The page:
Two men jailed for manslaughter of wife and mother Dorothy Morgan

Left to right - Robert Christopher Morgan and David Holyoak.
Left to right - Robert Christopher Morgan and David Holyoak.

Two men whose “shocking and reprehensible” neglect killed their wife and mother who was left weighing just four-and-a-half stone have been jailed.

Dorothy Morgan, 71, was finally admitted to hospital, acutely unwell, on 25 January 2021. At that time, people across the UK were locked down at home for the third time as the Covid pandemic raged.

Paramedics called to Mrs Morgan’s Calder Avenue home in Whitehaven found her emaciated, severely malnourished and clinically dehydrated.

She died 10 days later from emaciation and neglected infected pressure sores.

At that time, the retired factory worker lived with her husband, Robert Christopher Morgan, 61, and 53-year-old David Alan Holyoak — her son by another man.

Morgan — known as Chris — and Holyoak denied manslaughter by gross negligence but were convicted following a jury trial.

The prosecution said they failed to provide her with adequate food and water; failed to ensure she was properly looked after in a safe and hygienic home; and failed to call for any medical help or other assistance.

Carlisle Crown Court heard that despite Mrs Morgan’s condition worsening, Morgan and Holyoak “stood by and allowed — watched — as she deteriorated”.

“From some point between 14 and 28 December 2020, onward, Mrs Morgan had been unable to take care of her own basic human needs,” said prosecutor Iain Simkin KC as the pair, of Calder Avenue, were sentenced on 25 March.

Mrs Morgan was also suffering from the onset of sepsis up to 48 hours prior to her hospitalisation.

Medical evidence

A geriatrician — an expert in providing medical care to the elderly — had given evidence to jurors. They had said, Mr Simkin told the court, “that it would have been extremely painful, acute pain, suffered by Mrs Morgan.”

Mr Simkin continued: “The evidence revealed, we suggest, that both defendants simply left the deceased unable to feed or hydrate herself and without any ability to take care of her own basic human needs.

"Such a course of conduct, we say, can readily be characterised as a blatant disregard and, given the extended period whereby the deceased was abandoned, it would have been obvious to them — blatant, we say — that there was a very high risk of death had she been left in the state that she was.”

Yet no help was summoned for Mrs Morgan until 25 January 2021, when her husband dialled first an on-call health operator and then 999, after finishing a lengthy night shift.

For several weeks she had been left lying, immobile, on a downstairs sofa.

“I’ve got a problem with the wife,” Morgan had initially told a call handler. “She looks like something from a death camp. She can’t go on like this.”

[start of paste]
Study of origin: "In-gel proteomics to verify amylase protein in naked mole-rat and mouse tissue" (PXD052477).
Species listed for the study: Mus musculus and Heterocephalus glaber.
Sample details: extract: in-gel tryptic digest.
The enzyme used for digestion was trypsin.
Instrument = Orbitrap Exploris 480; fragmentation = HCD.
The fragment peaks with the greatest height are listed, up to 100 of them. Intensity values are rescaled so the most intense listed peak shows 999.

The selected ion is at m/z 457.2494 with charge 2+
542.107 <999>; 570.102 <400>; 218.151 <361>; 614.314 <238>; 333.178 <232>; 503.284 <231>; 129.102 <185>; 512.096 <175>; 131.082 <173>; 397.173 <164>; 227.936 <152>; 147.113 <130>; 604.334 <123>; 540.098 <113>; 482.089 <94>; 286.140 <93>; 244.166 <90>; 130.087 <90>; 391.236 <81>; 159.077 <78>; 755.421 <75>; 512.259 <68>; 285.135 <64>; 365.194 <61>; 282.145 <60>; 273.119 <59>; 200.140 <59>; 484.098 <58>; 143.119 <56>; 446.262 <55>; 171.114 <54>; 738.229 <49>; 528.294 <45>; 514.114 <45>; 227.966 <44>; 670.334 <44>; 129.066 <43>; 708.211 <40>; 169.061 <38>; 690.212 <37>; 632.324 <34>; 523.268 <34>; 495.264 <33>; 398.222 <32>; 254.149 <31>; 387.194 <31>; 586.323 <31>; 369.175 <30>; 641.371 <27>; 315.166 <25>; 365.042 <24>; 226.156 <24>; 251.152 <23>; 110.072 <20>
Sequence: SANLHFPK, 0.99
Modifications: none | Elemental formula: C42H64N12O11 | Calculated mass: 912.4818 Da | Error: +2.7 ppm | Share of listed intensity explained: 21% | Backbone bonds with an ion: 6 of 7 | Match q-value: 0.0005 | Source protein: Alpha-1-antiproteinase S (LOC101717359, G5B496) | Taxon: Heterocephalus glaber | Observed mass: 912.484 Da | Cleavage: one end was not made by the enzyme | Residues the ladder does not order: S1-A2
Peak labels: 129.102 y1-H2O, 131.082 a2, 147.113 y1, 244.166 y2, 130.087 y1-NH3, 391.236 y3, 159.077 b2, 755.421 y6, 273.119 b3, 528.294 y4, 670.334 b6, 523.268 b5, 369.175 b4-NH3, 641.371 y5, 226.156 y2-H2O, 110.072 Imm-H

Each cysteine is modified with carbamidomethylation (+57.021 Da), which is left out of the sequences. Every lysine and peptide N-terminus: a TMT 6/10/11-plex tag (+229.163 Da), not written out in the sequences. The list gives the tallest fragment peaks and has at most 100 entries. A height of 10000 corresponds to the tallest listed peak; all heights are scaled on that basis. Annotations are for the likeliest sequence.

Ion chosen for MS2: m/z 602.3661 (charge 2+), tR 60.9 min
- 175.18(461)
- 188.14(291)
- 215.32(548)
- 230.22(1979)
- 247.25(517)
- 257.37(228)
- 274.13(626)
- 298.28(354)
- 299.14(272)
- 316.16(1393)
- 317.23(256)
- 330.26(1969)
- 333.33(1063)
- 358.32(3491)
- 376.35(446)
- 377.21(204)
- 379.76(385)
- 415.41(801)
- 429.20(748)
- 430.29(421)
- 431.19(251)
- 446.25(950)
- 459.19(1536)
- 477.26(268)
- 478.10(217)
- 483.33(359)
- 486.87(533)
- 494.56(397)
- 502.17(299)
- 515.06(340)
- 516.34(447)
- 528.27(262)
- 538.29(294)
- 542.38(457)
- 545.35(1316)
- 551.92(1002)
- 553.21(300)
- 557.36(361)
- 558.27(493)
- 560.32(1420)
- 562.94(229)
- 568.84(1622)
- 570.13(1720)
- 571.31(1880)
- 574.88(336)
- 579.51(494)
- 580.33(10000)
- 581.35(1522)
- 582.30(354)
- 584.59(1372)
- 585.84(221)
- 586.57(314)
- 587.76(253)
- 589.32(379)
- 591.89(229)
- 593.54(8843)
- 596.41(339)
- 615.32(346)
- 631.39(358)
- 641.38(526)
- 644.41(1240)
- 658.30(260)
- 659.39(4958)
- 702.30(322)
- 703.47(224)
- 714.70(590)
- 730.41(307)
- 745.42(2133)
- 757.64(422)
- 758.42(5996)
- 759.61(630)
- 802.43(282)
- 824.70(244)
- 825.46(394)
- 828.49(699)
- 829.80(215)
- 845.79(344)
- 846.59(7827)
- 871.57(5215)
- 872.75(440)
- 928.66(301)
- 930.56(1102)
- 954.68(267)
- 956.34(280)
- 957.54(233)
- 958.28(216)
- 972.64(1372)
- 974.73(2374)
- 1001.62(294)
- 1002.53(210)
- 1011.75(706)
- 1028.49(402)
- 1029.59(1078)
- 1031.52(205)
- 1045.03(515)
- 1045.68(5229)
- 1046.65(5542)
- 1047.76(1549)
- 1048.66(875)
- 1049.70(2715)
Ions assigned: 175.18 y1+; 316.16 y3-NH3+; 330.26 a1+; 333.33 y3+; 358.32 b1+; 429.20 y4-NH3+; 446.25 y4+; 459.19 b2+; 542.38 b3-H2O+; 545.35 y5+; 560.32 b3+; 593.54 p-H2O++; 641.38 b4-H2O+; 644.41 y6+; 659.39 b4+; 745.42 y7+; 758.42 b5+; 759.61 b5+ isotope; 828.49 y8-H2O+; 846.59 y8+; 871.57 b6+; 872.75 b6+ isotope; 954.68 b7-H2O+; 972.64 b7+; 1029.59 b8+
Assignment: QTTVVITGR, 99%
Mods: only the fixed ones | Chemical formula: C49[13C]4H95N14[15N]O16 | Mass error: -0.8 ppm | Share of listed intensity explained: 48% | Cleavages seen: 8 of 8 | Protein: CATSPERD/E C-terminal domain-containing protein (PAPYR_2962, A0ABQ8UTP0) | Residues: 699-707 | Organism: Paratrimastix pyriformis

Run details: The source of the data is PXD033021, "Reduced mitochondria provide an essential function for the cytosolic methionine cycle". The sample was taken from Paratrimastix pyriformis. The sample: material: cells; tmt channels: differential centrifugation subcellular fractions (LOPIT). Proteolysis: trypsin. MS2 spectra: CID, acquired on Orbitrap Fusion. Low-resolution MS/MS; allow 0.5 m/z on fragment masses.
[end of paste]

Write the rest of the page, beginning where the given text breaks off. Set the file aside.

“I’m not supporting this behaviour any more,” he added. “It has gone too far.”

Both he and Holyoak claimed in evidence they were simply following Mrs Morgan’s explicit instructions that no help be sought.

'Depressed and malnourished'

Yet in a text message to a friend, in October 2020, son Holyoak said he thought his mother was “depressed and malnourished”.

“This sounds like you are watching a lady die,” the friend had responded.

When asked under cross-examination by Mr Simkin what provisions there had been to ensure Mrs Morgan was cared for, Holyoak replied: “I don’t remember any.” He conceded: “I should have done more.”

Morgan said he believed his mother wouldn’t have accepted help had it been offered sooner. She “intended to end her life”, he believed.

His barrister, Richard English, spoke of a tragic case, saying: “My client has lost his wife. My learned friend’s lay client (Holyoak) has lost his mother.”

He added of Morgan: “He has not got over the loss of his wife. He still grieves for her. He misses his wife every day.”

'Extremely unusual'

Robert Elias, for Holyoak, said: “It is an extremely unusual case where the people who mourn Dorothy Morgan are the same people who are in the dock.

“It was a difficult sentencing exercise of “omissions, not acts”, added the barrister. “Mr Holyoak has, by this lack of intervention, effectively ruined his life.”

Passing sentence, Judge Suzanne Goddard KC accepted Mrs Morgan had not seen a GP for several years, nor wanted to see a doctor and did not want to eat.

But she concluded neither man had spent any significant time with her, and that they sought help “only at the last minute”.

“Both of you must carry the heavy burden of knowing that your gross negligence led to Dorothy Morgan’s death,” said Judge Goddard.

Jailing Morgan for three years, the judge said: “Your negligence was gross and serious. You could have done so much more.”

His stepson Holyoak was jailed for two years eight months. The judge told him: “I am in no doubt that you did love your mother and did not want her to die. However, it is clear that you ignored the warning signs.”

Both men will serve half of their sentences on licence.

Gail O’Brien, Senior Crown Prosecutor for CPS North West complex casework unit, said: ”This is one of the worst cases of manslaughter by gross negligence I have seen.

“Both men let Mrs Morgan suffer and did nothing to help her until it was too late.

“Richard Morgan and David Holyoak will now have time in prison to consider their inactions and the death of their family member to whom they had a duty of care.

“My thoughts are very much with Dorothy Morgan’s loved ones.”